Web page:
O’Neil: UCLA and Mick Cronin show Kentucky what toughness is


NEW YORK — Look at Mick Cronin. Does he scream Los Angeles? Lacking the Southern California tan, boiled- and pent-up energy, always looks ready to burst. Sure, he’s dressed up with snazzier suits since relocating and has taken nicely to the West Coast lifestyle. He’s talking about grilling on Christmas, for heaven’s sake.

But the grind is in his DNA. It’s how he was raised by his father, Hep. His coaching mentors, Bob Huggins and Rick Pitino, made sure he knew that coaching basketball meant a life of suffering, of a constant search for the impossible dream of a perfect game. Cronin cut his head-coaching teeth at Murray State and Cincinnati, places that do not exactly scream Easy Street.

So when the naysayers whispered behind his back, saying look at his numbers, how they tilt toward defense, that his UCLA style was not L.A., they weren’t lying. He is not against offense. Putting the ball in the basket remains the goal, after all. But he’s not interested in pretty ball at the expense of stopping someone.

But if that’s the best the naysayers could offer, that was the sum of their negative recruiting? Have at it. Because look at Mick Cronin — more, look at UCLA — now. The Bruins are No. 4 in the NET, No. 6 in KenPom and No. 16 in the nation. They just threw everything but the coaching staff at Oscar Tshiebwe, pretty much daring Kentucky’s other players to beat them. And it worked, worked to the tune of a 63-53 win in which Tshiebwe had a frustrating eight points, the Wildcats shot 32 percent, turned the ball over 18 times, and the nation’s 17th-best rebounding team got out-boarded 43-42.

It worked because the alleged pretty boys of UCLA grinded, and Kentucky didn’t.

“I was kind of mean the last two days in practice,’’ Kentucky coach John Calipari said. “Because I knew that’s what we needed to win this game.’’

The difference is that’s what Cronin believes you need to win every game, that defense and toughness aren’t something you go to like a secret weapon pulled out in an emergency. It has to be a constant.

Without going into detail about what he’s doing, he talks about what he does. Drills down on the game plan, harbors on the scout. Not exactly reinventing the coaching wheel, but it’s an approach that his players — or at least the caliber of players he can now recruit — are less accustomed to. It is unfair to paint with a broad brush. Not every high-level recruit is allergic to defense, but most are used to getting by on their skills. Being better than everyone else is a nice advantage … until you get to college and you’re not better than everyone anymore. Cronin is delighted at the caliber of players he’s coaching — Jaime Jaquez and Tyger Campbell didn’t make his Cincinnati wish list — but he coaches them the same as he did his guys at Murray State.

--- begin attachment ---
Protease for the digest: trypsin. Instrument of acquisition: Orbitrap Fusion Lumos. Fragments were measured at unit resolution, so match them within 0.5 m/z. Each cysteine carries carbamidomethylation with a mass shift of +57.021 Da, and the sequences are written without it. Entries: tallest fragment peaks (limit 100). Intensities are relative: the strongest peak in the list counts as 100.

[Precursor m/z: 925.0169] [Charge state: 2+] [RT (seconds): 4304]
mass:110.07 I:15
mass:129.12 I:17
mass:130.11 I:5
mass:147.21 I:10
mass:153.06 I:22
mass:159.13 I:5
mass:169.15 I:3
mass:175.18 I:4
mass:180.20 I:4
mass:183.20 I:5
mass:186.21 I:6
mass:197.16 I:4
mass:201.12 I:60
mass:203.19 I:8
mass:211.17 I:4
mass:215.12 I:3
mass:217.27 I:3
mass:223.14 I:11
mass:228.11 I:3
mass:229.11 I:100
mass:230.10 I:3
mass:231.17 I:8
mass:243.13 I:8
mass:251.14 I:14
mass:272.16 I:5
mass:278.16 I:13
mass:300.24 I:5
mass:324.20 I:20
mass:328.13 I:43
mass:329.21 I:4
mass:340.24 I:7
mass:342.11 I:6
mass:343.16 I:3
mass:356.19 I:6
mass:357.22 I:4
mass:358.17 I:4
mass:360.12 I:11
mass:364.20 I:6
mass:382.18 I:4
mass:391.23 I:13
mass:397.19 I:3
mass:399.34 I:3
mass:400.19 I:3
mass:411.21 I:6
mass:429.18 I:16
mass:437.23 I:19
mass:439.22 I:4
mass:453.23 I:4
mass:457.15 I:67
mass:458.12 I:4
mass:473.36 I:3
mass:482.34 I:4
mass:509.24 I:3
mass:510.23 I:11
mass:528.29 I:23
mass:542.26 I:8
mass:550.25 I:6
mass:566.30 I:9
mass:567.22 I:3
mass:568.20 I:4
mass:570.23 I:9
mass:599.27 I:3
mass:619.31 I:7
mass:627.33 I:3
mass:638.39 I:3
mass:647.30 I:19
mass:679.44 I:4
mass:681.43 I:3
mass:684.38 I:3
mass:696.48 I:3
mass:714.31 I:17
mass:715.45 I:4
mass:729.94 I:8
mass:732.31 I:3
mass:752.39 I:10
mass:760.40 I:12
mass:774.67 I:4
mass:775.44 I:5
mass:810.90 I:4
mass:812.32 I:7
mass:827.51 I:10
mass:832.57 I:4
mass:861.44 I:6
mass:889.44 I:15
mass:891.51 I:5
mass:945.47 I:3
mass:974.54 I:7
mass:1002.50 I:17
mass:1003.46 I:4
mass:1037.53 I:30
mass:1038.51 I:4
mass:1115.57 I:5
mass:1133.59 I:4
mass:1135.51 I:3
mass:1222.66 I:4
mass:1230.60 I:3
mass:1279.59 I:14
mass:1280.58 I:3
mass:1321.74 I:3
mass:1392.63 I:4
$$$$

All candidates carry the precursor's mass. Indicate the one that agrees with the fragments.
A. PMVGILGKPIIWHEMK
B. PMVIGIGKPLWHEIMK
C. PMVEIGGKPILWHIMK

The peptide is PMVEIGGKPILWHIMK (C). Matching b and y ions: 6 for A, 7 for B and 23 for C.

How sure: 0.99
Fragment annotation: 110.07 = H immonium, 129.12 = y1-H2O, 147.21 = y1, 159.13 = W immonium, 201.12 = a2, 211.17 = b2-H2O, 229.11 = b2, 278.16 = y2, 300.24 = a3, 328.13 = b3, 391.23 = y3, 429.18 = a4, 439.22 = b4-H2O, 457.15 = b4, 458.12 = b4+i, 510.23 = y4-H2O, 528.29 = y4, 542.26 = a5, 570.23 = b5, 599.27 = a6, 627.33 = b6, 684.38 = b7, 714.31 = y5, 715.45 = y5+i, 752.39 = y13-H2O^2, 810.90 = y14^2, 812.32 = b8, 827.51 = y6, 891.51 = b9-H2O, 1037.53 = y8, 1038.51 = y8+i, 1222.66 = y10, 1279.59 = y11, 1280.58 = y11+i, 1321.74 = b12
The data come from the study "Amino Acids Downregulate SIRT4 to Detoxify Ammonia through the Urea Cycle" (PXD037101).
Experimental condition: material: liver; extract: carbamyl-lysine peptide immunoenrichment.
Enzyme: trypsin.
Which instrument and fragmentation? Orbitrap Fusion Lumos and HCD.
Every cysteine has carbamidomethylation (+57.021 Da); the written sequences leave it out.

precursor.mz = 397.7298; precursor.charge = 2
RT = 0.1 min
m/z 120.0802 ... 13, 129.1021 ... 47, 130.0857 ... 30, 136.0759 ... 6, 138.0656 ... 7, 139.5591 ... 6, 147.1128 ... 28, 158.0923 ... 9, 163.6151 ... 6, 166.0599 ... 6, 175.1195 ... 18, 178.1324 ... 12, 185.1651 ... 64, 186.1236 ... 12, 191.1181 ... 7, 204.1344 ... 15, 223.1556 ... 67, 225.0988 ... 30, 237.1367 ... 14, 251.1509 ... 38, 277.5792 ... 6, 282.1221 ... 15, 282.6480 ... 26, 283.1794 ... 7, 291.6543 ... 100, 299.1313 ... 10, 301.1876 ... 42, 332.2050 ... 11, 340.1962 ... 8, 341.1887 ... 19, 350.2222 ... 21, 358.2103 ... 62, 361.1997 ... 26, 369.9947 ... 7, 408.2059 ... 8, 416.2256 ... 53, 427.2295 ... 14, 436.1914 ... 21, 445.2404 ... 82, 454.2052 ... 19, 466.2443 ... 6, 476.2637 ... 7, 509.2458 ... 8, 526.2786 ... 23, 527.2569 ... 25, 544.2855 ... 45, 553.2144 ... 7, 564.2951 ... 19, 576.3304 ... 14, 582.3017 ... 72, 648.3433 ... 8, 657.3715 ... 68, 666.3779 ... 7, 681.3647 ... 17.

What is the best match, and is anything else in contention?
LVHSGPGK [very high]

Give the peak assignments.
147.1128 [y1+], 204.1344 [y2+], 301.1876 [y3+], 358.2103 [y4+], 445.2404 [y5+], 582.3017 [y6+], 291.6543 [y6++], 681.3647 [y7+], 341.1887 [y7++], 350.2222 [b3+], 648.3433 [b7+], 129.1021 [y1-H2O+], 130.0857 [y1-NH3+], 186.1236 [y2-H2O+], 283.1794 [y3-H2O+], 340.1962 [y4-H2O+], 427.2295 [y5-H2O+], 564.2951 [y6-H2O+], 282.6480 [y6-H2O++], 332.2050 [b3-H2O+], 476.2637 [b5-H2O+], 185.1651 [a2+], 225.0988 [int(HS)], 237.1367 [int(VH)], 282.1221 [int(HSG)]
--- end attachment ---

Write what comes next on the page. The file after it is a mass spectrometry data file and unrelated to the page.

It took some getting used to and some time to get the buy-in. And it’s not entirely a sell just yet. Look at the arc of this year’s Bruins team — back-to-back losses in Las Vegas against the only real high-caliber opponents they played. Gave up 79 to Illinois and 80 to Baylor. That is not what Cronin had in mind.

“Early on, it’s not that we were selfish,’’ he said. “But sometimes there’s confidence in the talent, like we’re going to win games because we’ve got these great players. That doesn’t work. You’ve got to be able to defend the other team.’’

Cronin has delivered that message a lot since Vegas. “Gotta eat your vegetables,’’ he said with a shrug of his shoulders. The result: Stanford’s 66 points rank as the most anyone has scored against UCLA since. In this past week, during an East Coast swing that, come 2024, will be better known as a Big Ten road trip, UCLA pulverized Maryland, allowing just 60 points in a 27-point win, and held Kentucky to 53, 15 points below its average.

“It’s just a mental thing,’’ Jaquez said. “You can say you’re bought in, but doing it is a lot different. The effort is always there, but it’s where you are on the floor, locking in. That’s the difference. Those losses in Vegas just put an edge on our shoulder. We had a lot to prove on this trip.”

Defending Kentucky is not necessarily complicated. That doesn’t mean it’s easy. Cronin rightly hedged that his disruptive guards could make a mess of the Wildcat backcourt — Sahvir Wheeler had six turnovers — and figured Jaquez would be a matchup nightmare for the Cats (his 19 points would prove, again, Cronin was right).

But the big issue is the big issue — stopping Tshiebwe. So Cronin made that priority one through four. “Triple-teamed him sometimes,” Lance Ware said with a shake of his head. The result appeared in ways that no one saw coming, like Mac Etienne blocking Tshiebwe’s shot and freshman Adem Bona frustrating him into a kick-out instead of any easy put-back.

Tshiebwe did what he does — he vacuumed up 16 rebounds — but he couldn’t do anything with it. A mystified Calipari lamented that somehow his Cats had 21 offensive boards and just nine second-chance points.

“That means you’re like a few feet from the basket,’’ he said.

Since physics doesn’t make sense, the only thing that does is fortitude — intestinal, mental, all of it.

And UCLA, the pretty team, has it. Go ahead and criticize the Bruins for it. They dare you.

(Photo: Julia Nikhinson / Associated Press)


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